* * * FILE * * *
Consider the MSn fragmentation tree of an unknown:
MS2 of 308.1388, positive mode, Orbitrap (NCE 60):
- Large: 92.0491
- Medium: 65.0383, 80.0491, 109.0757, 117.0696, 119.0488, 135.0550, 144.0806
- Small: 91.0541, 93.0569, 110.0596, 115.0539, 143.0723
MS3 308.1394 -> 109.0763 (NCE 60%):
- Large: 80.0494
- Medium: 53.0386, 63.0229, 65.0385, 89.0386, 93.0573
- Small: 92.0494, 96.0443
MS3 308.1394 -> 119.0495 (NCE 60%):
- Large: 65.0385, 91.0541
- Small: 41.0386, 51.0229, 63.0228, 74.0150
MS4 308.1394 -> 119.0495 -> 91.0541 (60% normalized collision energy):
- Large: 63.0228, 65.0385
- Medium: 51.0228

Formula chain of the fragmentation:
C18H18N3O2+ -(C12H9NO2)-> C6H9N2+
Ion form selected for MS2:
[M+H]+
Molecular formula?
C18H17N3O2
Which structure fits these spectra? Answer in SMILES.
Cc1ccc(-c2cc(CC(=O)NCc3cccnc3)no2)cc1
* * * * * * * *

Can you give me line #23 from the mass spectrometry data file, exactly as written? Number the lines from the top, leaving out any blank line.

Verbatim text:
Cc1ccc(-c2cc(CC(=O)NCc3cccnc3)no2)cc1